“The winds were drawn into the fire from all directions,” the incident’s fire behavior analyst, Michael Locke, said in a video update Tuesday. “It created what we call pyrocumulous clouds. And really high in the atmosphere … you’d see a thunderstorm, and in fact they went high enough to produce a few sprinkles of rain and even some lightning.”

Temperatures dipped into the mid-70s Tuesday, and the blaze mellowed. “The real story was cloud cover and cooler temperatures,” McCreedy said.

More of the same, and possibly rain, was in the forecast, giving officials hope that they might be able to close the book on an unusually active and dry fire season in Minnesota.

Experts have said climate change has set the stage for extreme weather, including an increase in the frequency and intensity of wildfires in the Northern Hemisphere.

Firefighters — 426 were assigned to the Greenwood event — have been confronted with “prolonged, severe drought,” making parts of Minnesota look like the fire-prone West this summer, McCreedy said.

The Greenwood Fire, which was detected Aug. 15, is believed to have been sparked by lightning.

So far, firefighters have scored no containment, and areas including McDougal Lake, Sand Lake and the Highway 2 corridor have been under mandatory evacuation orders. The federal Boundary Waters Canoe Area Wilderness was closed Saturday “due to active and increasing fire activity, extreme drought, limited resources,” the National Forest Service said in a notice.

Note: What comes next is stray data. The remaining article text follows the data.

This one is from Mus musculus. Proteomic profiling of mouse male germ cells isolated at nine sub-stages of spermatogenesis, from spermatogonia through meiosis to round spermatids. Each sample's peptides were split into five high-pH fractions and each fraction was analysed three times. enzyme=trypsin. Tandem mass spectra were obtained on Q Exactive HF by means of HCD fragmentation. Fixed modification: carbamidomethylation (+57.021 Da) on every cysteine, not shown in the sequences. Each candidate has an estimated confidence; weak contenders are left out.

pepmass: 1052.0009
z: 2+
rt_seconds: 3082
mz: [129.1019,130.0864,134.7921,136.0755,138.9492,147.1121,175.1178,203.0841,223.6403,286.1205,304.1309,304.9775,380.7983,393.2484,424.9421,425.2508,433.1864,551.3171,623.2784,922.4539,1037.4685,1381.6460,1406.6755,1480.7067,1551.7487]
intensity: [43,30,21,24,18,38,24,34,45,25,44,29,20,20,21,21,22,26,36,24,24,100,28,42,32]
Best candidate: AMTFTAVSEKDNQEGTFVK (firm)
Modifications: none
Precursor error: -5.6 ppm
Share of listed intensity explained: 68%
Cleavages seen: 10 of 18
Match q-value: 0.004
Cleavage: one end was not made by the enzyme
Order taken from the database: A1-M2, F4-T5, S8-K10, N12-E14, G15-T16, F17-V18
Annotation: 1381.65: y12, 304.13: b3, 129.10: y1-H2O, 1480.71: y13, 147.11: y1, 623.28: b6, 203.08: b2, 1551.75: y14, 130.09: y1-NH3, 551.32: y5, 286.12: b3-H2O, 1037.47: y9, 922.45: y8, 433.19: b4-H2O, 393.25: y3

Officials set a goal of Sept. 1 for full containment.

“We’re probably going to get more of that moderating weather for the rest of the week,” McCreedy said. “That opens the door for fire crews to make progress on the ground.”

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Hiker survives grizzly bear attack at Denali National Park

A tourist from Indiana was attacked and injured by a grizzly bear at Denali National Park and Preserve in Alaska on Monday night, park officials said.

The 55-year-old tourist, whose name was not released, was hiking alone in dense fog in the Thoroughfare Pass area when a mother bear and multiple cubs charged him from nearby bushes, the National Park Service said in a statement Tuesday.